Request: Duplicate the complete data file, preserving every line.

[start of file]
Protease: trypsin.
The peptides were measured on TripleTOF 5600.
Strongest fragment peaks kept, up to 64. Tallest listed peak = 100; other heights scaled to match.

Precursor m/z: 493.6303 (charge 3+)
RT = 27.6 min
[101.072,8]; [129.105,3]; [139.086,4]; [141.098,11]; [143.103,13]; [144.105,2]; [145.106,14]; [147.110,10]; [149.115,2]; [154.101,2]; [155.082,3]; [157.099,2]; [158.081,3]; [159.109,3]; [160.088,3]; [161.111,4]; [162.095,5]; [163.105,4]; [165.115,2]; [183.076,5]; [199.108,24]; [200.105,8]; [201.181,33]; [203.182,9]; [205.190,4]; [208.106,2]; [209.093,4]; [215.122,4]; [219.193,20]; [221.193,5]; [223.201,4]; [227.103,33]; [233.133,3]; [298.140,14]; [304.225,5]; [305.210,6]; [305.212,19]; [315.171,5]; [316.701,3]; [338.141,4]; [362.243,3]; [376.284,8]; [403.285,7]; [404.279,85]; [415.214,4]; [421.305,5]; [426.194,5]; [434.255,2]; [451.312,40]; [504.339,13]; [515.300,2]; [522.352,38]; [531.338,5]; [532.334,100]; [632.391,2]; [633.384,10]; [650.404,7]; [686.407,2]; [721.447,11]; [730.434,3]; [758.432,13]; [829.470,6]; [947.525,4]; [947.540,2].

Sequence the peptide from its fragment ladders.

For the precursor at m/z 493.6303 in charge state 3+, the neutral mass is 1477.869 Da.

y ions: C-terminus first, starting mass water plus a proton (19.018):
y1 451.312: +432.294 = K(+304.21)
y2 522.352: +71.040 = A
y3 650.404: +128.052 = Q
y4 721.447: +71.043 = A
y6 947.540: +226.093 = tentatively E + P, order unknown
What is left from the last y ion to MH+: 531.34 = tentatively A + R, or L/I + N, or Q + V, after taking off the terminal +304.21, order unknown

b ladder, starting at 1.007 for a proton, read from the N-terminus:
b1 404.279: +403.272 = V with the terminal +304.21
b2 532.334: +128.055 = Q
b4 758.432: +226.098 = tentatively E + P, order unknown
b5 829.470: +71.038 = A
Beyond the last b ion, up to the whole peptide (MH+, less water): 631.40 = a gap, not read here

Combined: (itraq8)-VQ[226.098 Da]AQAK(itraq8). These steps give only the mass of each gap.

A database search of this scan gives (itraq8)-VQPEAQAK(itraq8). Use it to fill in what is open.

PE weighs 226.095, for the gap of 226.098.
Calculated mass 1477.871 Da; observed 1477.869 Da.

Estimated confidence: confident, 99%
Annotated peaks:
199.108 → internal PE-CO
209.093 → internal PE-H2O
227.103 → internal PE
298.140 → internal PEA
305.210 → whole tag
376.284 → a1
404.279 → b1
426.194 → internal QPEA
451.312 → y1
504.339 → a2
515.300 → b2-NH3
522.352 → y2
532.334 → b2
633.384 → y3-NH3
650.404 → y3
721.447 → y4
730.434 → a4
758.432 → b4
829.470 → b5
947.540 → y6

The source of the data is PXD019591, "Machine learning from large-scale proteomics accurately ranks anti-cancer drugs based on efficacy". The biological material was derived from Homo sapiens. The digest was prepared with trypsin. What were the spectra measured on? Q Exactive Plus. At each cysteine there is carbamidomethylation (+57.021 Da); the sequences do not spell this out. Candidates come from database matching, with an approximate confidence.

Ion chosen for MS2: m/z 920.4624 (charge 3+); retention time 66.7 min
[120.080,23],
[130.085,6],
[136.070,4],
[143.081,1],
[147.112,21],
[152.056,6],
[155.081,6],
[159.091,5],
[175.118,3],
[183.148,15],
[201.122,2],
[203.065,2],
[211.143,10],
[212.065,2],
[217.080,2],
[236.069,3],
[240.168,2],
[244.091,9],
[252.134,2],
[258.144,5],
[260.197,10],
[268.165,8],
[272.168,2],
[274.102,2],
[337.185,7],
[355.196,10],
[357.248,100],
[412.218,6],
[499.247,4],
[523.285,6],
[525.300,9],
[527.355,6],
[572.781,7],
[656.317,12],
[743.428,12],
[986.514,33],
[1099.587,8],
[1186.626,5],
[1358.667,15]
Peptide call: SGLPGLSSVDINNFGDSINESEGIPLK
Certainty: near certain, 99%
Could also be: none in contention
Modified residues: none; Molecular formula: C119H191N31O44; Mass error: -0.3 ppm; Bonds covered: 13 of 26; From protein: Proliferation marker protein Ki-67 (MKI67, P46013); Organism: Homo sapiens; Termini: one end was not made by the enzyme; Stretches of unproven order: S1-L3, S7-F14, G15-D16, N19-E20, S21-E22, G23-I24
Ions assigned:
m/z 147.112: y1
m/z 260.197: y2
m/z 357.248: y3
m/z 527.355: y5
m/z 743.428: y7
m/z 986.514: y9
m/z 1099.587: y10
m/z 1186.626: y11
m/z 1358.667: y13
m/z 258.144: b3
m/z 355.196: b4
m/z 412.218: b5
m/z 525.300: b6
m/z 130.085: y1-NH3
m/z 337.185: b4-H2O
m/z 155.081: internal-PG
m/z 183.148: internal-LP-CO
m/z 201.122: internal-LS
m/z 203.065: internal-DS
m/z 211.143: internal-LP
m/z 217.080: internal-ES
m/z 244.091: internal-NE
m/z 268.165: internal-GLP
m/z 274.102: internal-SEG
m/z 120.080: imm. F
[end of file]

Protease: trypsin.
The peptides were measured on TripleTOF 5600.
Strongest fragment peaks kept, up to 64. Tallest listed peak = 100; other heights scaled to match.

Precursor m/z: 493.6303 (charge 3+)
RT = 27.6 min
[101.072,8]; [129.105,3]; [139.086,4]; [141.098,11]; [143.103,13]; [144.105,2]; [145.106,14]; [147.110,10]; [149.115,2]; [154.101,2]; [155.082,3]; [157.099,2]; [158.081,3]; [159.109,3]; [160.088,3]; [161.111,4]; [162.095,5]; [163.105,4]; [165.115,2]; [183.076,5]; [199.108,24]; [200.105,8]; [201.181,33]; [203.182,9]; [205.190,4]; [208.106,2]; [209.093,4]; [215.122,4]; [219.193,20]; [221.193,5]; [223.201,4]; [227.103,33]; [233.133,3]; [298.140,14]; [304.225,5]; [305.210,6]; [305.212,19]; [315.171,5]; [316.701,3]; [338.141,4]; [362.243,3]; [376.284,8]; [403.285,7]; [404.279,85]; [415.214,4]; [421.305,5]; [426.194,5]; [434.255,2]; [451.312,40]; [504.339,13]; [515.300,2]; [522.352,38]; [531.338,5]; [532.334,100]; [632.391,2]; [633.384,10]; [650.404,7]; [686.407,2]; [721.447,11]; [730.434,3]; [758.432,13]; [829.470,6]; [947.525,4]; [947.540,2].

Sequence the peptide from its fragment ladders.

For the precursor at m/z 493.6303 in charge state 3+, the neutral mass is 1477.869 Da.

y ions: C-terminus first, starting mass water plus a proton (19.018):
y1 451.312: +432.294 = K(+304.21)
y2 522.352: +71.040 = A
y3 650.404: +128.052 = Q
y4 721.447: +71.043 = A
y6 947.540: +226.093 = tentatively E + P, order unknown
What is left from the last y ion to MH+: 531.34 = tentatively A + R, or L/I + N, or Q + V, after taking off the terminal +304.21, order unknown

b ladder, starting at 1.007 for a proton, read from the N-terminus:
b1 404.279: +403.272 = V with the terminal +304.21
b2 532.334: +128.055 = Q
b4 758.432: +226.098 = tentatively E + P, order unknown
b5 829.470: +71.038 = A
Beyond the last b ion, up to the whole peptide (MH+, less water): 631.40 = a gap, not read here

Combined: (itraq8)-VQ[226.098 Da]AQAK(itraq8). These steps give only the mass of each gap.

A database search of this scan gives (itraq8)-VQPEAQAK(itraq8). Use it to fill in what is open.

PE weighs 226.095, for the gap of 226.098.
Calculated mass 1477.871 Da; observed 1477.869 Da.

Estimated confidence: confident, 99%
Annotated peaks:
199.108 → internal PE-CO
209.093 → internal PE-H2O
227.103 → internal PE
298.140 → internal PEA
305.210 → whole tag
376.284 → a1
404.279 → b1
426.194 → internal QPEA
451.312 → y1
504.339 → a2
515.300 → b2-NH3
522.352 → y2
532.334 → b2
633.384 → y3-NH3
650.404 → y3
721.447 → y4
730.434 → a4
758.432 → b4
829.470 → b5
947.540 → y6

The source of the data is PXD019591, "Machine learning from large-scale proteomics accurately ranks anti-cancer drugs based on efficacy". The biological material was derived from Homo sapiens. The digest was prepared with trypsin. What were the spectra measured on? Q Exactive Plus. At each cysteine there is carbamidomethylation (+57.021 Da); the sequences do not spell this out. Candidates come from database matching, with an approximate confidence.

Ion chosen for MS2: m/z 920.4624 (charge 3+); retention time 66.7 min
[120.080,23],
[130.085,6],
[136.070,4],
[143.081,1],
[147.112,21],
[152.056,6],
[155.081,6],
[159.091,5],
[175.118,3],
[183.148,15],
[201.122,2],
[203.065,2],
[211.143,10],
[212.065,2],
[217.080,2],
[236.069,3],
[240.168,2],
[244.091,9],
[252.134,2],
[258.144,5],
[260.197,10],
[268.165,8],
[272.168,2],
[274.102,2],
[337.185,7],
[355.196,10],
[357.248,100],
[412.218,6],
[499.247,4],
[523.285,6],
[525.300,9],
[527.355,6],
[572.781,7],
[656.317,12],
[743.428,12],
[986.514,33],
[1099.587,8],
[1186.626,5],
[1358.667,15]
Peptide call: SGLPGLSSVDINNFGDSINESEGIPLK
Certainty: near certain, 99%
Could also be: none in contention
Modified residues: none; Molecular formula: C119H191N31O44; Mass error: -0.3 ppm; Bonds covered: 13 of 26; From protein: Proliferation marker protein Ki-67 (MKI67, P46013); Organism: Homo sapiens; Termini: one end was not made by the enzyme; Stretches of unproven order: S1-L3, S7-F14, G15-D16, N19-E20, S21-E22, G23-I24
Ions assigned:
m/z 147.112: y1
m/z 260.197: y2
m/z 357.248: y3
m/z 527.355: y5
m/z 743.428: y7
m/z 986.514: y9
m/z 1099.587: y10
m/z 1186.626: y11
m/z 1358.667: y13
m/z 258.144: b3
m/z 355.196: b4
m/z 412.218: b5
m/z 525.300: b6
m/z 130.085: y1-NH3
m/z 337.185: b4-H2O
m/z 155.081: internal-PG
m/z 183.148: internal-LP-CO
m/z 201.122: internal-LS
m/z 203.065: internal-DS
m/z 211.143: internal-LP
m/z 217.080: internal-ES
m/z 244.091: internal-NE
m/z 268.165: internal-GLP
m/z 274.102: internal-SEG
m/z 120.080: imm. F